Set in Salem, a devoutly Christian community is suddenly gripped with fears of witchcraft that soon grows into the sinister prosecution of many of their inhabitants, fuelled by the direction of the spurned, selfish Abigail. Arthur Miller’s paranoia play, The Crucible, is a parable for many things: adultery, McCarthyism, religious extremism, and so on. However, in this adaptation by The Scottish Ballet, it is clearly a story of tyranny.
Tyranny against the other and innocents, and the hypocrisy inherent in systems that strive towards justice. It is a powerful, agonising story of what happens when responsibilities are shirked and ignored in favour of blame, and the choreography is the perfect vehicle for expressing the enveloping terror that manifests as a result.
The themes of repression and responsibility are expertly expressed through the medium of dance in this ballet, which is a masterclass in capturing a tense, and often complicated, atmosphere through movement alone. What is most striking about the choreography is the repetition of dances and gestures. I heard a woman behind me complain that it demonstrated a lack of variety, however I firmly believe that the decision to emphasise sequence and repetition was genius, as it not only introduces the idea of community, but also highlights its failings, as perfectly in-sync physical motifs and signs appear again and again in more twisted situations.
It demonstrates how the sense of togetherness that this group are proud of, and cultivated spirituality, is eventually not enough to save lives. My favourite example was the prayer circle in the First Act in which the town’s inhabitants move together through a sequence of sharp steps to illustrate their connection to each other and God. Even when the narrative gets progressively messier, these iconic movements recur often, emphasising what was lost and also assisting the audience in understanding what is being communicated: pleas for forgiveness, for speech, and justice.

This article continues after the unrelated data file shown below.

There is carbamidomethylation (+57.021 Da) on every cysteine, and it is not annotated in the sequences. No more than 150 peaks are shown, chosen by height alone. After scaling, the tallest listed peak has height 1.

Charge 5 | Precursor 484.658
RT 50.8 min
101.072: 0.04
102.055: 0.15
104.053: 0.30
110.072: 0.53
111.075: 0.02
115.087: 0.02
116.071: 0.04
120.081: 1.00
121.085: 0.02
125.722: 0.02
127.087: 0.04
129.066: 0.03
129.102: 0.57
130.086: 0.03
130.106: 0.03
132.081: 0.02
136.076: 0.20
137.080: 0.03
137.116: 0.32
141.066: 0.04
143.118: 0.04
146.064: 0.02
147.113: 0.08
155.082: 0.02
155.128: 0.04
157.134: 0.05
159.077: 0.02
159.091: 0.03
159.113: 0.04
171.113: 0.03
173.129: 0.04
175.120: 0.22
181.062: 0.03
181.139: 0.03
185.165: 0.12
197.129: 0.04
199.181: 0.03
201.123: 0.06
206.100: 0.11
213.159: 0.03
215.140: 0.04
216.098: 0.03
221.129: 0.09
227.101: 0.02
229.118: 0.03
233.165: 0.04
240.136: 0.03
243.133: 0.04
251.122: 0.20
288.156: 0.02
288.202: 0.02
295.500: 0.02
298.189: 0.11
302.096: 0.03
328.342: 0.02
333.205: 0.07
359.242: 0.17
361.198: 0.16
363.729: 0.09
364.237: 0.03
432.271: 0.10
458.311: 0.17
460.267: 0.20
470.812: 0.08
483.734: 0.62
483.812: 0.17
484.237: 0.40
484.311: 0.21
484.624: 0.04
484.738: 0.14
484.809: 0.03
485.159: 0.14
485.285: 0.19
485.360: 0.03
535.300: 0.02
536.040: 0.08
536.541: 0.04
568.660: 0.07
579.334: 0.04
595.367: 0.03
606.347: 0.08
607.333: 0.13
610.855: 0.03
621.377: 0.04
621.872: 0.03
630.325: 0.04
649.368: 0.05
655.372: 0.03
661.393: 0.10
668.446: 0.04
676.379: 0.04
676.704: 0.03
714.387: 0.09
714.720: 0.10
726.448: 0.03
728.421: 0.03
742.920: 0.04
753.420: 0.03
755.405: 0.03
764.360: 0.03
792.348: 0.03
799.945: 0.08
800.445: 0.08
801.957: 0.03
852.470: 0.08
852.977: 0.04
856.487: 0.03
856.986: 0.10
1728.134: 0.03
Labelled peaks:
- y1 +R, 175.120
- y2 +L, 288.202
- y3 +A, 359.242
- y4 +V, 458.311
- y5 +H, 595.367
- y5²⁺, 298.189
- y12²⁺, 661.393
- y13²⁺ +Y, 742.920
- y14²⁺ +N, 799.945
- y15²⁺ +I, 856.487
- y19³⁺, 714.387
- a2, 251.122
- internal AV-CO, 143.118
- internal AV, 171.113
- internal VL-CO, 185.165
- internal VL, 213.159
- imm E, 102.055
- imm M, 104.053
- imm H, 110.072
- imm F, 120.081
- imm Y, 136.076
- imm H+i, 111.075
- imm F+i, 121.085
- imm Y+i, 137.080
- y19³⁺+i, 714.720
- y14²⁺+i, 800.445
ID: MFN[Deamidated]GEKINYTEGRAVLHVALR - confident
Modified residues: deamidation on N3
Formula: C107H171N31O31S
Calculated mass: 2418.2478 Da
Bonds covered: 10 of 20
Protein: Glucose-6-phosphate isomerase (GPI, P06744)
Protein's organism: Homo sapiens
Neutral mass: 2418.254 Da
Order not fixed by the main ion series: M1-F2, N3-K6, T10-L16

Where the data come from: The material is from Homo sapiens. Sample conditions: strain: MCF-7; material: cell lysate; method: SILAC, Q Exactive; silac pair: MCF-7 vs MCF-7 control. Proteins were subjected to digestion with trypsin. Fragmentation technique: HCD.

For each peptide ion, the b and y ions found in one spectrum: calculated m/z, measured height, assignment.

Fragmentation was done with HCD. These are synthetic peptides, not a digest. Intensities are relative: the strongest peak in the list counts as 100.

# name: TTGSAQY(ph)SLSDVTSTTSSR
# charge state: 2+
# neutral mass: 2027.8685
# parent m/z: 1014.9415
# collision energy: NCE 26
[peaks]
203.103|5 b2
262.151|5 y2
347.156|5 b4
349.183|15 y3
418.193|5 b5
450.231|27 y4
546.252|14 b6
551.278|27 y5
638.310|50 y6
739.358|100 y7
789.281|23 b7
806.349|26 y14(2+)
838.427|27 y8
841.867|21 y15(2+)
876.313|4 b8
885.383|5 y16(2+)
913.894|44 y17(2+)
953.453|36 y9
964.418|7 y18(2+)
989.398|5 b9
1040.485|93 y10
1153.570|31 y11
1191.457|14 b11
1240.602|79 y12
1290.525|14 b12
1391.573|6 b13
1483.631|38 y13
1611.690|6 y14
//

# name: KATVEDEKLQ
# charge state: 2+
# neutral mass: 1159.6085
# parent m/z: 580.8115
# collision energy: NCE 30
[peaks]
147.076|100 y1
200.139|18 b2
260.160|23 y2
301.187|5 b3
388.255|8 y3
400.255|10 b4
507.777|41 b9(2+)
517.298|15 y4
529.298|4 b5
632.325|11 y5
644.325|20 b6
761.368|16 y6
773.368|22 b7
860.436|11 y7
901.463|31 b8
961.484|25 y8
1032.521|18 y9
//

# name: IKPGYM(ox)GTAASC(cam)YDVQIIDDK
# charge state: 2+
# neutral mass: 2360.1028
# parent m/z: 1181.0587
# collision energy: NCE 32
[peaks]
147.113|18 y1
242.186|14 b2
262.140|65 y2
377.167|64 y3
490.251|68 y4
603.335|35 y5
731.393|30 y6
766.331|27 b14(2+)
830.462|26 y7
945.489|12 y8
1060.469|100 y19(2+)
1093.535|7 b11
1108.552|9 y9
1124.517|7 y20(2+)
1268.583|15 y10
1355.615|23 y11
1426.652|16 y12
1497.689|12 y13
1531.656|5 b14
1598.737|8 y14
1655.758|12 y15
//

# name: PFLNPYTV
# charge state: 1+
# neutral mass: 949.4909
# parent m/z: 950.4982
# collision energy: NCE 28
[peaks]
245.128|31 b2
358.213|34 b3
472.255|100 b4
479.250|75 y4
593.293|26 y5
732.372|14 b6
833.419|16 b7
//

There are plenty of other memorable moments of dance throughout the show, and the standard of performance is impressive, gripping to watch. You hold your breath in apprehension when Abigail (Constance Devernay) and her band of impressionable girlfriends flutter on the tips of their point shoes when they are in over their heads, anxious and fragile. The infamous John Proctor (Nicholas Shoesmith) rarely dances alone, always bending or mirroring others with grand, sweeping movements until he is in prison and made to defend himself, a choice which neatly sums up his character as a man unwilling to admit his faults or accept responsibility until it is too late. Even the dances of the imprisoned women are astounding, as the choreography becomes increasingly jagged, their fluid arcs interrupted by abrupt jerks and cries as if fighting their own bodies.
The set design is minimalistic, but effective: four boards joined at a cross that become walls, a window, a dark forest for spirits. It creates a great sense of claustrophobia, and voyeurism, as often it feels as though the audience is watching what happens behind closed doors through a crack in its foundations. The score flits between soaring, mournful strings and crashing percussion, and is overall an atmospheric companion to the dancers.
Although it is sometimes difficult to follow along with the specifics of the story that is being told, it is undeniable that the production has managed to capture the intensity and fear that permeates Miller’s narrative. It’s fascinating to witness.
The Crucible is on at the Edinburgh Playhouse until the 5th of August – buy tickets here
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